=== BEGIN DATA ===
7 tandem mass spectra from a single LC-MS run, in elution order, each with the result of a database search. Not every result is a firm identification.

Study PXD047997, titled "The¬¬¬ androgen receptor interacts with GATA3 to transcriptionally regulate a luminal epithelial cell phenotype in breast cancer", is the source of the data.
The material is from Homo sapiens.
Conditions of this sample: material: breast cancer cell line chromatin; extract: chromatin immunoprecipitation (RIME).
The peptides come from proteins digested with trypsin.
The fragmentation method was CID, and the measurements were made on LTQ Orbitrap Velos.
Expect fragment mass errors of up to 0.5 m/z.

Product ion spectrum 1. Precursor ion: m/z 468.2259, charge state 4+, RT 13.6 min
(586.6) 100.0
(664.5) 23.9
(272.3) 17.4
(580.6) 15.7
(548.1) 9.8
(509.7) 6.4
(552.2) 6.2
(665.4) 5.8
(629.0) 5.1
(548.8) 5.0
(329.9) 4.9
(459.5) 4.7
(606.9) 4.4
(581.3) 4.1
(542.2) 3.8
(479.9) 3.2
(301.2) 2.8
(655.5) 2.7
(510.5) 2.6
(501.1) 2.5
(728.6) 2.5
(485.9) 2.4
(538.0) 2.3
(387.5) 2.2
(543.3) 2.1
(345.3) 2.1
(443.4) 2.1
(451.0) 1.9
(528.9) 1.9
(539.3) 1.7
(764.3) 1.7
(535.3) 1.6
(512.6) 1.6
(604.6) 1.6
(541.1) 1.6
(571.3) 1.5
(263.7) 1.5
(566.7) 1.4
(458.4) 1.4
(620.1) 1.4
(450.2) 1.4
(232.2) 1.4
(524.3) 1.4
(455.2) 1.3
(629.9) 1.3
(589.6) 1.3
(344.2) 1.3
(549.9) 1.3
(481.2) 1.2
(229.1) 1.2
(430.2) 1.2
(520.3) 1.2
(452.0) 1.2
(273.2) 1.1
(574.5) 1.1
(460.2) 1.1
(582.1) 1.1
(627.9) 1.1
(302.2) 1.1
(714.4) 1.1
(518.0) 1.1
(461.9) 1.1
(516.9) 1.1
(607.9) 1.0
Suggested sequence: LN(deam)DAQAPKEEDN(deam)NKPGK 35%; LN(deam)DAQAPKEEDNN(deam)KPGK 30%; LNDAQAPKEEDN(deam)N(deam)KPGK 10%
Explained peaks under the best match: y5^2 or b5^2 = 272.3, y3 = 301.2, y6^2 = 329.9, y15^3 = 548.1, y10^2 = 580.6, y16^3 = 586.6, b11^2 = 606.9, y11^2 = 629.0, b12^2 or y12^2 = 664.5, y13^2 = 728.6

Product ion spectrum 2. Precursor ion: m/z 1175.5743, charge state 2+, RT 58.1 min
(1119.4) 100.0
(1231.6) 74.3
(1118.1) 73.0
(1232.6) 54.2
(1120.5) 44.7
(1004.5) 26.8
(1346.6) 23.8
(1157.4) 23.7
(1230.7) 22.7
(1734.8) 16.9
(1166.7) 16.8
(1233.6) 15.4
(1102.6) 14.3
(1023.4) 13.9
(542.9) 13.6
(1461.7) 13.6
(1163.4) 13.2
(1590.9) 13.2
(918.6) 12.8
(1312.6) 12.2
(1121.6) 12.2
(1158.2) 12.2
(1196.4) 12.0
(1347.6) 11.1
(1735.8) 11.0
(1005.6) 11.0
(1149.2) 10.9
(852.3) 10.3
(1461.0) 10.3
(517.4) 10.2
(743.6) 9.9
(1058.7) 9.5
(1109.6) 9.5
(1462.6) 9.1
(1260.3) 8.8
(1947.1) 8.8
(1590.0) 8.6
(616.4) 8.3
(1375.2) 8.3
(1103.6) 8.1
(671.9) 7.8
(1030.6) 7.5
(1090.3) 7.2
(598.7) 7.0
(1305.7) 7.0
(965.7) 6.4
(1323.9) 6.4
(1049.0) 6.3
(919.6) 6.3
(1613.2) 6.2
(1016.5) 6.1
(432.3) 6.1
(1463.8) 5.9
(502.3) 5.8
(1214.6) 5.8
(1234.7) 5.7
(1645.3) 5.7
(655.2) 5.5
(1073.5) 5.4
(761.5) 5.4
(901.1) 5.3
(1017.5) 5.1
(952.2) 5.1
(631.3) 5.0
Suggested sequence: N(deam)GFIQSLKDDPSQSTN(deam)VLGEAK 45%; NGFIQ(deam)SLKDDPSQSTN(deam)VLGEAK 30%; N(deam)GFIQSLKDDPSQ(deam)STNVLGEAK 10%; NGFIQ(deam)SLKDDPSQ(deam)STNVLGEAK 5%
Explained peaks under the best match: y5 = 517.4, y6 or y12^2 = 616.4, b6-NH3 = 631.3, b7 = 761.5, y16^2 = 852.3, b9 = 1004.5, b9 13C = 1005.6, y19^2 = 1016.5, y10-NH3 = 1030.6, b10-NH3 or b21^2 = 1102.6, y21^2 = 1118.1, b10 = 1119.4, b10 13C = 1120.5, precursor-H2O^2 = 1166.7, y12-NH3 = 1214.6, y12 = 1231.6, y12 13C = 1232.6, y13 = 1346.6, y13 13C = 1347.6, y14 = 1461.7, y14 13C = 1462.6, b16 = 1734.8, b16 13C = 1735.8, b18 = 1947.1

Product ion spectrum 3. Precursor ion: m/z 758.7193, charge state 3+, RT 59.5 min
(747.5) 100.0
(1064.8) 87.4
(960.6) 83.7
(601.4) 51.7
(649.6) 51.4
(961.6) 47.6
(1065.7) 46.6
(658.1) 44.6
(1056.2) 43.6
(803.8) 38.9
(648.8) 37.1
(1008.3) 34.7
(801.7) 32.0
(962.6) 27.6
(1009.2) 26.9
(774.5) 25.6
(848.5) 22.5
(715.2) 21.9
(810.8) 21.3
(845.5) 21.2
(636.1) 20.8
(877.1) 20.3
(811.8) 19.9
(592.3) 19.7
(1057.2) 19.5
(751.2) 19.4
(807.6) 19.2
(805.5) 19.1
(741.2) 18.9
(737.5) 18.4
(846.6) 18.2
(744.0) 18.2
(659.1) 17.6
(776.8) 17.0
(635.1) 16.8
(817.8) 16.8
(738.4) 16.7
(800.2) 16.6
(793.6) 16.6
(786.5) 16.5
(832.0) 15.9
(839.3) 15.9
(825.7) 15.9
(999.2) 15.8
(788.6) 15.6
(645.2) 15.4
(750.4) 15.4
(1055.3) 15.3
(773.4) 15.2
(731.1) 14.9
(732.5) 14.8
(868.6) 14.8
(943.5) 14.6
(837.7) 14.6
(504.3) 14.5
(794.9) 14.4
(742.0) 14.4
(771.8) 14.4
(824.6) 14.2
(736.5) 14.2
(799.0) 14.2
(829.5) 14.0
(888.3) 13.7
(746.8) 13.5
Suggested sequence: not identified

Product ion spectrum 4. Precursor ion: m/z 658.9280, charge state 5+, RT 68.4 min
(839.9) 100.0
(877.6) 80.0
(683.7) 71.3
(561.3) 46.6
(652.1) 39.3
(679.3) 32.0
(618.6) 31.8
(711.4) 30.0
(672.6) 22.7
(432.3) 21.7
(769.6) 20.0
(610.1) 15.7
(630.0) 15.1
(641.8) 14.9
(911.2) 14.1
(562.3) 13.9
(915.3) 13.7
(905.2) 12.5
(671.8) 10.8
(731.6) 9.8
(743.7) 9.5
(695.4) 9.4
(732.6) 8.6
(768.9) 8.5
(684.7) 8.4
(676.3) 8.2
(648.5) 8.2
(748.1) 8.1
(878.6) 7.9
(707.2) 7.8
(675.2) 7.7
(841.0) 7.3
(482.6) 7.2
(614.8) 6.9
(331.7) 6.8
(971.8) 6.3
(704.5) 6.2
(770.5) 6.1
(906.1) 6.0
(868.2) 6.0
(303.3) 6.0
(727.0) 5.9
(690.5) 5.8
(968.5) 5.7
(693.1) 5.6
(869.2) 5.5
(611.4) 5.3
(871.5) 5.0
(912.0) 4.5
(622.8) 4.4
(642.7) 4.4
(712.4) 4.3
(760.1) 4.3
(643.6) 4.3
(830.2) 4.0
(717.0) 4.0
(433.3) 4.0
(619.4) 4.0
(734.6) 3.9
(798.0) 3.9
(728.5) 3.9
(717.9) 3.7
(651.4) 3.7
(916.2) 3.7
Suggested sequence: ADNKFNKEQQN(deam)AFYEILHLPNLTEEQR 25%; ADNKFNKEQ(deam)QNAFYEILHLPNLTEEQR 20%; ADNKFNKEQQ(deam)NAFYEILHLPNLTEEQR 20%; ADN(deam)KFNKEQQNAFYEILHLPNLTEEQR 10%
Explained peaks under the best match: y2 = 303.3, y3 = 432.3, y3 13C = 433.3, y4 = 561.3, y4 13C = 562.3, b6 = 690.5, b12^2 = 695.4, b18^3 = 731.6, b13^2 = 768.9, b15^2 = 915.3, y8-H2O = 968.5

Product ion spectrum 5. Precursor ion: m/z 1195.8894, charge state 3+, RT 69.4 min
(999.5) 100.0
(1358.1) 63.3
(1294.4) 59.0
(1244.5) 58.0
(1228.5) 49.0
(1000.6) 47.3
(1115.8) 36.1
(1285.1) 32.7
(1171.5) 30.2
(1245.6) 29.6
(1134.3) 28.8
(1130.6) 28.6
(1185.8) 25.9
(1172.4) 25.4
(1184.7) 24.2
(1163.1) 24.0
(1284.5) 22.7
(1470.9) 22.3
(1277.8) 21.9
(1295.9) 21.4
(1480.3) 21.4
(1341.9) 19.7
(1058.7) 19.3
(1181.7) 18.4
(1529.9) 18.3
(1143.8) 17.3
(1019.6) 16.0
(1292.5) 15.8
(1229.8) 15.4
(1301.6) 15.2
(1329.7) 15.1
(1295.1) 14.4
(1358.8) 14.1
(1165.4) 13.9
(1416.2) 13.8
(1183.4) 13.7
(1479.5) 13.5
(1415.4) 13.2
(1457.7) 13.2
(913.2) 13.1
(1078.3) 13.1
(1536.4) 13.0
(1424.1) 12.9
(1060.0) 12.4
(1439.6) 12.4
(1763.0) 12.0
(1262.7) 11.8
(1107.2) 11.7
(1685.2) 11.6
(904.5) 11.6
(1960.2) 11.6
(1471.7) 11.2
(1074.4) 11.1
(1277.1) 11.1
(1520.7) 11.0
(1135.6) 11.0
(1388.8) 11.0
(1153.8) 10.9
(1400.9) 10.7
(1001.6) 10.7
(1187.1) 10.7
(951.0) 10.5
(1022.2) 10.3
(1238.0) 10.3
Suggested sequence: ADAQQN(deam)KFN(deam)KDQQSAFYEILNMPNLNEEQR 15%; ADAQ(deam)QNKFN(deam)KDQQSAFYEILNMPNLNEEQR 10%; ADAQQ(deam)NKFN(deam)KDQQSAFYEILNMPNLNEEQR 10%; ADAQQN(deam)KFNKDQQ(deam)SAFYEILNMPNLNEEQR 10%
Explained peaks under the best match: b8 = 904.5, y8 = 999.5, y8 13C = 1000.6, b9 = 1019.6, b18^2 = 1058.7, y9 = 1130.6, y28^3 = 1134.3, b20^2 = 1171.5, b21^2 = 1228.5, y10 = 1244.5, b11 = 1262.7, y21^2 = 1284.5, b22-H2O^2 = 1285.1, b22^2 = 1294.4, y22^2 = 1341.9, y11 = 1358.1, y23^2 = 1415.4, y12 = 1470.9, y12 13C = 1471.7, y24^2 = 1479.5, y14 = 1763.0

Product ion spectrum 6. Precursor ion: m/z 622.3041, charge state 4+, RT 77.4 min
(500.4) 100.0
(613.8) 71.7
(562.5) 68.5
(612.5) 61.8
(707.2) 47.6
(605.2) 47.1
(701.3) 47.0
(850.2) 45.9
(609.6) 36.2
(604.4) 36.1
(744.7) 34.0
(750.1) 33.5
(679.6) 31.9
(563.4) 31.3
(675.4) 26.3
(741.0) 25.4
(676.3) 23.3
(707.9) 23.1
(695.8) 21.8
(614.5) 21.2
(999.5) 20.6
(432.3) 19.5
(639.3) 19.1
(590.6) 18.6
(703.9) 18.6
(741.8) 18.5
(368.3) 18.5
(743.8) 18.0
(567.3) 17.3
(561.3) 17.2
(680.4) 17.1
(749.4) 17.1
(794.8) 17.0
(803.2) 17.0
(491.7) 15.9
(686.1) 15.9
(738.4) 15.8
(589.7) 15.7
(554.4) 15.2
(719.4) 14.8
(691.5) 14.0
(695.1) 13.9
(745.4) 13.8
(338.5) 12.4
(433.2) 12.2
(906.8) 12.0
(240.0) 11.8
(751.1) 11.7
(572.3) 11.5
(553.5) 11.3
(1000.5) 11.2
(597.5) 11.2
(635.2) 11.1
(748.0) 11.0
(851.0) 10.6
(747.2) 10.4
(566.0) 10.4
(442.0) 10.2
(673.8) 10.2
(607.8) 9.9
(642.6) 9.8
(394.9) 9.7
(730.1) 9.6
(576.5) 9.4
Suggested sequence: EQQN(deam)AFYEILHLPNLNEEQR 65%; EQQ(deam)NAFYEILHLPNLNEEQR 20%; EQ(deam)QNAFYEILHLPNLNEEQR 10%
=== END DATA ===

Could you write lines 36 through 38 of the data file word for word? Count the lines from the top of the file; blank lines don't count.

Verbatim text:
(451.0) 1.9
(528.9) 1.9
(539.3) 1.7